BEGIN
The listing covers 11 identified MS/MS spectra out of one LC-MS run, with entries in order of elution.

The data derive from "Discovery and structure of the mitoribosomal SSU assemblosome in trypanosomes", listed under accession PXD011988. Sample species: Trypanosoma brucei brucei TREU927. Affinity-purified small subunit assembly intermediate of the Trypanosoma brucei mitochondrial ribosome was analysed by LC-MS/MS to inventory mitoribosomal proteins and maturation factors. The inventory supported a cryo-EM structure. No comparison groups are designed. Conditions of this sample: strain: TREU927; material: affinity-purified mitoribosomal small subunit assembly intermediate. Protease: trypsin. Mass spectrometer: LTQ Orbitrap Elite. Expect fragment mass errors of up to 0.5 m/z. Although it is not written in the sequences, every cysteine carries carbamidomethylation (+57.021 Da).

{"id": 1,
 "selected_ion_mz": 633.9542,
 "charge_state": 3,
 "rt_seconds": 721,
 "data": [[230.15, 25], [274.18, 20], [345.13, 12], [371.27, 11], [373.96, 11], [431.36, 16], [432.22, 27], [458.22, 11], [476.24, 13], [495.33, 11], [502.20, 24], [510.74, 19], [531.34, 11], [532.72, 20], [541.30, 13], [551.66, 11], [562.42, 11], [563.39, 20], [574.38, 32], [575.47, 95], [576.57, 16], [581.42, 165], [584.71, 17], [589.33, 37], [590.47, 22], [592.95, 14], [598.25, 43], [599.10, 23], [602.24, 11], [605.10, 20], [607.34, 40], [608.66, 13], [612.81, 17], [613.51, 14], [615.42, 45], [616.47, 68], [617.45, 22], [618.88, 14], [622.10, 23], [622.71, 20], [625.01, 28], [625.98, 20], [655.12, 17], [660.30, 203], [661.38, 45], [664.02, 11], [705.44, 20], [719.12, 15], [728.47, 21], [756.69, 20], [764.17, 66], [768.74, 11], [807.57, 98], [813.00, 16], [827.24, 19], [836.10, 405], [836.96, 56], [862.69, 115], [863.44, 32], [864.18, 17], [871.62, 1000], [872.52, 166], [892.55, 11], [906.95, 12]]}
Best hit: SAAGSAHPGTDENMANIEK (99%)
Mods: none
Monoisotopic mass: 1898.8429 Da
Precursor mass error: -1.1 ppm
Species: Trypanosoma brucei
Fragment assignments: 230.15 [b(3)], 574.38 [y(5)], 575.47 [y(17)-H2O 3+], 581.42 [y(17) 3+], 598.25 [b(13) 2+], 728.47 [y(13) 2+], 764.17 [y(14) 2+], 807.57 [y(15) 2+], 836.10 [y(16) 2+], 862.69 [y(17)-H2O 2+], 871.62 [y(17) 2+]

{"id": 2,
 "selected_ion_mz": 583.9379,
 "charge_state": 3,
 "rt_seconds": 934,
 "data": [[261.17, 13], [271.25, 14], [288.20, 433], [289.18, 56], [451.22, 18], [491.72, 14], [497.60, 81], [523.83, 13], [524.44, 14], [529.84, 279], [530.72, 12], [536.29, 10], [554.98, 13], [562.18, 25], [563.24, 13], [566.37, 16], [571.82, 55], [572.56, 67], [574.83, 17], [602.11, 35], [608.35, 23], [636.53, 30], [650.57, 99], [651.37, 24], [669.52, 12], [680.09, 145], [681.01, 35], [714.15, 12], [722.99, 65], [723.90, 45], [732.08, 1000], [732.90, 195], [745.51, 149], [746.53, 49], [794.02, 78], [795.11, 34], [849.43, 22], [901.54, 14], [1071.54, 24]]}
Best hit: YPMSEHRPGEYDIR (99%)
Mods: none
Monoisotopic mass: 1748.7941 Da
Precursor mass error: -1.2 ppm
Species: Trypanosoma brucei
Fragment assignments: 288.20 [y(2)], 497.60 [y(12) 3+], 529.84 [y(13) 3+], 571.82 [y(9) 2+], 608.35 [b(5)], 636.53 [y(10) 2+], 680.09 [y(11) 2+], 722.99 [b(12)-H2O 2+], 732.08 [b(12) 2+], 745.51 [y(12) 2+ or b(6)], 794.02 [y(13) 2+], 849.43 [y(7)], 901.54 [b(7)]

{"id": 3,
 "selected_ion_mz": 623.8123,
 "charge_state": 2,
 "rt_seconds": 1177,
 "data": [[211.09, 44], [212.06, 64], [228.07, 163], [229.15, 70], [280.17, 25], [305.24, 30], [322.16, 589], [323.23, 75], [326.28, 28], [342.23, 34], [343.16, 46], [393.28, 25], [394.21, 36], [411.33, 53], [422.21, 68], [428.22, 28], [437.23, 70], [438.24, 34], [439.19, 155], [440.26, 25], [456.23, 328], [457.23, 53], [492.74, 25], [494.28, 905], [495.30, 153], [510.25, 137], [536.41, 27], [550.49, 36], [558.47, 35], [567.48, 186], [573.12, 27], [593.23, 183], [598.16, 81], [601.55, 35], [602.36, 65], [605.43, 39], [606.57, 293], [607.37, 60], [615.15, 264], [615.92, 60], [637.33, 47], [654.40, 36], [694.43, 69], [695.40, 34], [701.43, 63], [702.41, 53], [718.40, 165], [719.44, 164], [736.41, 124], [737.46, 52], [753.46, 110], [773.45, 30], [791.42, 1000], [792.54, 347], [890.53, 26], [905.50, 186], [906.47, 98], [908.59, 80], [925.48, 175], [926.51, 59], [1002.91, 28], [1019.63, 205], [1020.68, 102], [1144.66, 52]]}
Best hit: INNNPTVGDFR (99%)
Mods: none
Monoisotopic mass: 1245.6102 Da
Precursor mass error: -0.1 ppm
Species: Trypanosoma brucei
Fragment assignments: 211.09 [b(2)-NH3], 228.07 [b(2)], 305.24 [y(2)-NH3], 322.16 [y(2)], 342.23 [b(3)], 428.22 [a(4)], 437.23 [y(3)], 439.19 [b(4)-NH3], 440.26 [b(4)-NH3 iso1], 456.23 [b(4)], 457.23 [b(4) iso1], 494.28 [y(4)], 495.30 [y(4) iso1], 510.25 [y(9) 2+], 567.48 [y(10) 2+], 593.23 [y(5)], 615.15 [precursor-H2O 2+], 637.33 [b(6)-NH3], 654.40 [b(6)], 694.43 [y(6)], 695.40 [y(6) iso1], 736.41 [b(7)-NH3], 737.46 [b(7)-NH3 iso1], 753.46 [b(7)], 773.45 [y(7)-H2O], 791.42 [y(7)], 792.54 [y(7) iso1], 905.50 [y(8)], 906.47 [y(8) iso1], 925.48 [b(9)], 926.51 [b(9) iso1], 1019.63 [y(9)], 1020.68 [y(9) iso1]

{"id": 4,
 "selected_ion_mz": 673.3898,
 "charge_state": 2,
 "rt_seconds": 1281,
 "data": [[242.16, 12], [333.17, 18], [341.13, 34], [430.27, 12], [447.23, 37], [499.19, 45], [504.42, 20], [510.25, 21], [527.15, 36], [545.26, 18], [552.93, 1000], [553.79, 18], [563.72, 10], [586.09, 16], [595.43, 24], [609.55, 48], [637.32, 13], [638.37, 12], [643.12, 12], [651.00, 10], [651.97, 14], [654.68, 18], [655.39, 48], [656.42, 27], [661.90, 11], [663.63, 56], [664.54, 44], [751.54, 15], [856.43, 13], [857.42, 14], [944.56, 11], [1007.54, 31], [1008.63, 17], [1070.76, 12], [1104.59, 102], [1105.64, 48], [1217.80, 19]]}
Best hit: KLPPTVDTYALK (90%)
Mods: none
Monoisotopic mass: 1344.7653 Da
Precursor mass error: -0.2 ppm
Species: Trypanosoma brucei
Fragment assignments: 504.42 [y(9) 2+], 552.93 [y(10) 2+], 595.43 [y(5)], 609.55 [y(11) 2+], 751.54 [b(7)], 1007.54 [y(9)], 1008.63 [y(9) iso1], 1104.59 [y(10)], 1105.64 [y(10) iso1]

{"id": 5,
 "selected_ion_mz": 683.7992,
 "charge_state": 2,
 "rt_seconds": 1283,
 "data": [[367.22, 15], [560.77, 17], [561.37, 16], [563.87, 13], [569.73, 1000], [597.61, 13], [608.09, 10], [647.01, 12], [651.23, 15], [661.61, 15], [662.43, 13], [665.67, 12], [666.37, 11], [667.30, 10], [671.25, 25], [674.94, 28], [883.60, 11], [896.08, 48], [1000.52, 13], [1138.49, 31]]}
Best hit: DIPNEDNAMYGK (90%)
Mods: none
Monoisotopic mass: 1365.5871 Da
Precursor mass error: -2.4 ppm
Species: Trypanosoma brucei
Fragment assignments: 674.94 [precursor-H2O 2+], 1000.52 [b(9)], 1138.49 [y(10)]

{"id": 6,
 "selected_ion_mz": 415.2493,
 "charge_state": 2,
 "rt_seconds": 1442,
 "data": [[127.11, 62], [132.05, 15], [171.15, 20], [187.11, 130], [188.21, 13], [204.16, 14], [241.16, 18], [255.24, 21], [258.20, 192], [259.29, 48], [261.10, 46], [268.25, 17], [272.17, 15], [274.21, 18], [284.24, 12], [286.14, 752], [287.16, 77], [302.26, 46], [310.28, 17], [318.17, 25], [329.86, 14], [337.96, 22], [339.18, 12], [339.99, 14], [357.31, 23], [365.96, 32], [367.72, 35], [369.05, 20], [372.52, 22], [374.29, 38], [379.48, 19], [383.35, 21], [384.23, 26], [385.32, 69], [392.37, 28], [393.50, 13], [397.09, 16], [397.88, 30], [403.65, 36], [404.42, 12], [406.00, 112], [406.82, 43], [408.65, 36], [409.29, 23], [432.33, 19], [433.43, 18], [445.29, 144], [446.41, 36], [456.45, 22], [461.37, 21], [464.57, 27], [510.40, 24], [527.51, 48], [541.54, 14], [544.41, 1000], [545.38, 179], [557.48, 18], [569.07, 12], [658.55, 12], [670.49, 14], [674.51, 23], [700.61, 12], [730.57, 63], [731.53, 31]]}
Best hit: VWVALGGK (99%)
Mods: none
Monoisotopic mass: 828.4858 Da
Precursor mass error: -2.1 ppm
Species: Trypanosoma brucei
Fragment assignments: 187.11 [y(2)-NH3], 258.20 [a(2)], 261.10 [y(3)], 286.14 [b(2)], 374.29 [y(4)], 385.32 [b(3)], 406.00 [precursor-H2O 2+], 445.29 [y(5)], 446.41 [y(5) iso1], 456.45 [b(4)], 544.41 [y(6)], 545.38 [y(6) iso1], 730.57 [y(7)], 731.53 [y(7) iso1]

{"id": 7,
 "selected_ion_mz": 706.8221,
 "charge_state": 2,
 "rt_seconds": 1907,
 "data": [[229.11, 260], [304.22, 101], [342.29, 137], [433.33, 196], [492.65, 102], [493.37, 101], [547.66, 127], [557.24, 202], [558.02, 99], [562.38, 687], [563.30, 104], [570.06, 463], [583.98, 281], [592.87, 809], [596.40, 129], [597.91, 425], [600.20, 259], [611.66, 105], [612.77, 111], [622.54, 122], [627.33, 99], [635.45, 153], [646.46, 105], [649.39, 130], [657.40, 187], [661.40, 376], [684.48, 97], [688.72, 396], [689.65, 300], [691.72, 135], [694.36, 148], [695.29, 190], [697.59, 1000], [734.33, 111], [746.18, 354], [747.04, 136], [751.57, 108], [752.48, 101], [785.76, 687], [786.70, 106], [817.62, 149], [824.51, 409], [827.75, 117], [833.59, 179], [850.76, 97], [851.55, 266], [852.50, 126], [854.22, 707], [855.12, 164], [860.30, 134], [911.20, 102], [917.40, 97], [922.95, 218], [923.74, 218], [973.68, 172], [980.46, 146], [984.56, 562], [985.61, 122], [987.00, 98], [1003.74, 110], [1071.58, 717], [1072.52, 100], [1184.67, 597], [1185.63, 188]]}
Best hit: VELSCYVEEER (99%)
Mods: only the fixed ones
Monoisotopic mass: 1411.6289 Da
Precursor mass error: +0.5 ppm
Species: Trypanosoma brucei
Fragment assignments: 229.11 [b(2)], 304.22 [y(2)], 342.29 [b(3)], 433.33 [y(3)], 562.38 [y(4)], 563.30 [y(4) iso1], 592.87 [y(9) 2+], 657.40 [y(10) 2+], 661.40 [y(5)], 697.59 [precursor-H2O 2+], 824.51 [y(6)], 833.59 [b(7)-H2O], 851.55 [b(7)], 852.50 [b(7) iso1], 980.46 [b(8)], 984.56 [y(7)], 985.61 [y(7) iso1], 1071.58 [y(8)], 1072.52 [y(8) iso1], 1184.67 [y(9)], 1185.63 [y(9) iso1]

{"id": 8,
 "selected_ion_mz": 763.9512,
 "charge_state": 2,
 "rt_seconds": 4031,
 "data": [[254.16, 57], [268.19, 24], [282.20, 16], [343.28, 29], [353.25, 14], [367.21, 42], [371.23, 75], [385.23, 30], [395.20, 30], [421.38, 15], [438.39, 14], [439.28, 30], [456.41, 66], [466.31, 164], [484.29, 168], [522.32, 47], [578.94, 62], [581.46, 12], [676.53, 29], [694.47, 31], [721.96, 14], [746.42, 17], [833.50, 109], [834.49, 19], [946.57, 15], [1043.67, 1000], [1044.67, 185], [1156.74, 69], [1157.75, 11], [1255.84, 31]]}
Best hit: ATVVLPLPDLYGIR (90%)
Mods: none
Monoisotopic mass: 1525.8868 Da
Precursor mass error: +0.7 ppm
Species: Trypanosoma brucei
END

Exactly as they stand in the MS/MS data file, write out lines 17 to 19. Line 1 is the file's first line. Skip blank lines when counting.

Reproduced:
 "rt_seconds": 934,
 "data": [[261.17, 13], [271.25, 14], [288.20, 433], [289.18, 56], [451.22, 18], [491.72, 14], [497.60, 81], [523.83, 13], [524.44, 14], [529.84, 279], [530.72, 12], [536.29, 10], [554.98, 13], [562.18, 25], [563.24, 13], [566.37, 16], [571.82, 55], [572.56, 67], [574.83, 17], [602.11, 35], [608.35, 23], [636.53, 30], [650.57, 99], [651.37, 24], [669.52, 12], [680.09, 145], [681.01, 35], [714.15, 12], [722.99, 65], [723.90, 45], [732.08, 1000], [732.90, 195], [745.51, 149], [746.53, 49], [794.02, 78], [795.11, 34], [849.43, 22], [901.54, 14], [1071.54, 24]]}
Best hit: YPMSEHRPGEYDIR (99%)